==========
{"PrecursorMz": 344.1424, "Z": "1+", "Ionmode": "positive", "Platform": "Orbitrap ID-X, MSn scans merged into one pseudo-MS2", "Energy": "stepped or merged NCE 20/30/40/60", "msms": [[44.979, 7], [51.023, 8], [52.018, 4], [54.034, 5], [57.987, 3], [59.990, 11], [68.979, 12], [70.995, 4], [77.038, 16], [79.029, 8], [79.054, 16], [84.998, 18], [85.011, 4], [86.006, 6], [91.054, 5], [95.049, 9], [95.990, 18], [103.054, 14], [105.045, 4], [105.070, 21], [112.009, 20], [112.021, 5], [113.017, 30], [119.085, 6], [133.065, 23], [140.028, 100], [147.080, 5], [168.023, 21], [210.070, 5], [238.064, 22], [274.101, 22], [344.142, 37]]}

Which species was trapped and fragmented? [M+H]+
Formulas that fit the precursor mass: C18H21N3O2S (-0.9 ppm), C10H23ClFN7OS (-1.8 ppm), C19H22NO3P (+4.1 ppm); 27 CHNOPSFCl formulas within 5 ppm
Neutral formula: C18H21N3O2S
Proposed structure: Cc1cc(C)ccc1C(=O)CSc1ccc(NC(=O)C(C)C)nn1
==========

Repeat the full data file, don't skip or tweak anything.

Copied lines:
{"PrecursorMz": 344.1424, "Z": "1+", "Ionmode": "positive", "Platform": "Orbitrap ID-X, MSn scans merged into one pseudo-MS2", "Energy": "stepped or merged NCE 20/30/40/60", "msms": [[44.979, 7], [51.023, 8], [52.018, 4], [54.034, 5], [57.987, 3], [59.990, 11], [68.979, 12], [70.995, 4], [77.038, 16], [79.029, 8], [79.054, 16], [84.998, 18], [85.011, 4], [86.006, 6], [91.054, 5], [95.049, 9], [95.990, 18], [103.054, 14], [105.045, 4], [105.070, 21], [112.009, 20], [112.021, 5], [113.017, 30], [119.085, 6], [133.065, 23], [140.028, 100], [147.080, 5], [168.023, 21], [210.070, 5], [238.064, 22], [274.101, 22], [344.142, 37]]}

Which species was trapped and fragmented? [M+H]+
Formulas that fit the precursor mass: C18H21N3O2S (-0.9 ppm), C10H23ClFN7OS (-1.8 ppm), C19H22NO3P (+4.1 ppm); 27 CHNOPSFCl formulas within 5 ppm
Neutral formula: C18H21N3O2S
Proposed structure: Cc1cc(C)ccc1C(=O)CSc1ccc(NC(=O)C(C)C)nn1